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Arab Renaissance for Democracy and Development

Durrat Al Manal and ARDD organized the first consultative meeting regarding the degree of satisfaction and public perception regarding the justice sector in Jordan

ARDD

Amman, March 3, 2018: Durrat Al Manal for Development and Training, in cooperation with the Arab Renaissance Organization for Democracy and Development - ARDD, held its first consultative meeting at the Amman Chamber of Commerce to discuss the results of the report "Public Perceptions and Satisfaction Regarding the Justice Sector in Jordan."

This report is one of the most important outputs of the project "Enhancing Public Support for Justice Sector Reform in Jordan," implemented by ARDD in cooperation with Durrat Al Manal and supported by the EU Delegation to Jordan.

This project is in line with the recommendations of the Royal Commission for the Development of the Judiciary and its comprehensive strategy to address the challenges, continue the process of modernization and development, improve the performance of the Judiciary and the process of litigation, enforcement of sentences and the strengthening of the rule of law in accordance with international human rights standards.

The project aims at leading a community dialogue based on a evidence-based and participatory approach among the concerned parties to discuss the main issues related to the development of the justice sector and changing the perceptions prevailing in the society.

To achieve these goals, ARDD and Durat Al Manal have formed a steering committee to contribute in a qualitative and effective manner to enhancing public awareness and introducing the latest reform initiatives to become a reliable reference point to ensure access to justice and contribute to the development of the sector and to promote the values ​​of inclusiveness and principles of accountability in the justice sector.

The committee consists of a selection of national experts from the Judicial Council, SIGI-Jordan, the I am a Human Society for Rights of Disabled People, and representatives of government and private bodies such as the Ministry of Justice, the Old Judges Club, the University of Jordan, the Amman Chamber of Commerce, Jordan Chamber of Industry, in addition to representatives of ARDD, in the hope that members of the police and judicial administration will join in the future.

In parallel with the work of the committee, ARDD in cooperation with Durrat Al Manal prepared a report for this meeting to consult the final results and important outputs, which were prepared through the "research survey" with the participation of 1700 respondents.

The study included a number of issues and indicators related to the chain of justice, the performance of the courts and their staff, the degree of awareness and knowledge of the recent development initiatives of the justice sector, and the importance of supporting human rights issues as follows:

With regard to the court system and the chain of justice, the report confirmed that the level of satisfaction with the court system is generally higher than envisaged.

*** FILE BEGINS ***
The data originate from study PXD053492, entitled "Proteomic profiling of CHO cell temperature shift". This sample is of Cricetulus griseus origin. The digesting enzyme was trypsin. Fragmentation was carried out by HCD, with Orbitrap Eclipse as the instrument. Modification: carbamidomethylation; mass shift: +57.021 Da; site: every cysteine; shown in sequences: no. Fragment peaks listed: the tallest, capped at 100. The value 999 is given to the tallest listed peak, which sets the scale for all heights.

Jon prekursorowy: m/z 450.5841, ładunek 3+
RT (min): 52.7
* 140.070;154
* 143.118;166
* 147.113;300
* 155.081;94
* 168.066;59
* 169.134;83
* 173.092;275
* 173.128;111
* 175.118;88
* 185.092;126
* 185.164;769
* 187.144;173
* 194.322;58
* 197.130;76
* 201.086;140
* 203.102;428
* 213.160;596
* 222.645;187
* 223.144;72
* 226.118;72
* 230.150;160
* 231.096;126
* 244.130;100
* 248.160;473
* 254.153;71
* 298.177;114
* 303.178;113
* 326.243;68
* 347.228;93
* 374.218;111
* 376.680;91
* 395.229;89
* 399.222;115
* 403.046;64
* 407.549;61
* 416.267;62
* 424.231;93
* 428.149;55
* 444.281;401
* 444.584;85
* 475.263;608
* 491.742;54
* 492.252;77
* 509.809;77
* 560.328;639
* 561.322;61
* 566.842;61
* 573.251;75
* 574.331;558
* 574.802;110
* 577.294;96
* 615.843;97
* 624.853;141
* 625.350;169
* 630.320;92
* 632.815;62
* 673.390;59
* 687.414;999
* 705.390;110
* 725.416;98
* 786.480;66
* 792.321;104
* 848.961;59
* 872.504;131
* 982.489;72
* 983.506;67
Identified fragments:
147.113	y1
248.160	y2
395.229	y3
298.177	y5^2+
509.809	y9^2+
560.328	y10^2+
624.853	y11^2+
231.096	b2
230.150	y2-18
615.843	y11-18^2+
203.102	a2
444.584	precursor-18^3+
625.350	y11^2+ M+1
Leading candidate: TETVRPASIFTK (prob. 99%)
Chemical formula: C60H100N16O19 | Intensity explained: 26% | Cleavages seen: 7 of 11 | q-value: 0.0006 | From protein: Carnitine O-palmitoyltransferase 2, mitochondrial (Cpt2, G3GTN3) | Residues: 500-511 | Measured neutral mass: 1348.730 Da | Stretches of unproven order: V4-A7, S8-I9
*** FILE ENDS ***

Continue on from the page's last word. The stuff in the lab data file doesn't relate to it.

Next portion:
This gap was evident in the study of the satisfaction of the courts when it was found that the percentage of satisfaction with the religious courts is higher than the regular courts.

The participants in the study also showed a tendency not to rely on the courts as a means to raise a grievance, or at least assumed that their cases did not need courts and tribunals. Only 24% of respondents reported referring their legal cases to the court, with the knowledge that this percentage is considered low.

The study confirmed that the possibility of women resorting to the courts as a means of grievance is less likely than men resorting to this same method.

While 60% of the participants lacked adequate knowledge of human rights and Jordan's justice sector development initiatives, 80% of them showed strong support for these initiatives, including those related to the granting of citizenship to their children.

They also positively affirm the need to increase services for persons with disabilities, although 67% were unaware of such legislation.

As for the phenomenon of Wasta in Jordan, a majority of 80% said that this phenomenon represents a real danger and a serious issue that needs to be addressed by enhancing accountability and transparency. Almost half of the sample did not describe the judiciary in Jordan as transparent nor that the Jordanian government has been able to improve transparency over the last 10 years.

In addition, 49% of the participants do not have confidence in the ability of the justice sector to rehabilitate perpetrators and reduce their recurrence and repetition.

ARDD is a civil society organization and a think tank that aspires to create all-inclusive intellectual and developmental change in the spirit of the Nahda - The Arab Renaissance through achieving social, economic, and political justice, and assisting vulnerable segments of society in acquiring their rights. ARDD aims to establish a society where everyone has equal rights and access to justice, regardless of status, and the organization’s mission is to initiate a civilizational message of renewal and to revive an ethical and value-based society in Jordan and the Arab world.

Durrat Al Manal is a non-profit company founded by a group of highly qualified professionals with extensive experience in several areas including development and enhancing the capabilities of individuals and communities. The company aims to raise the efficiency of the community and individuals in Jordan by strengthening the strategic partnership between the justice sector and other sectors of society.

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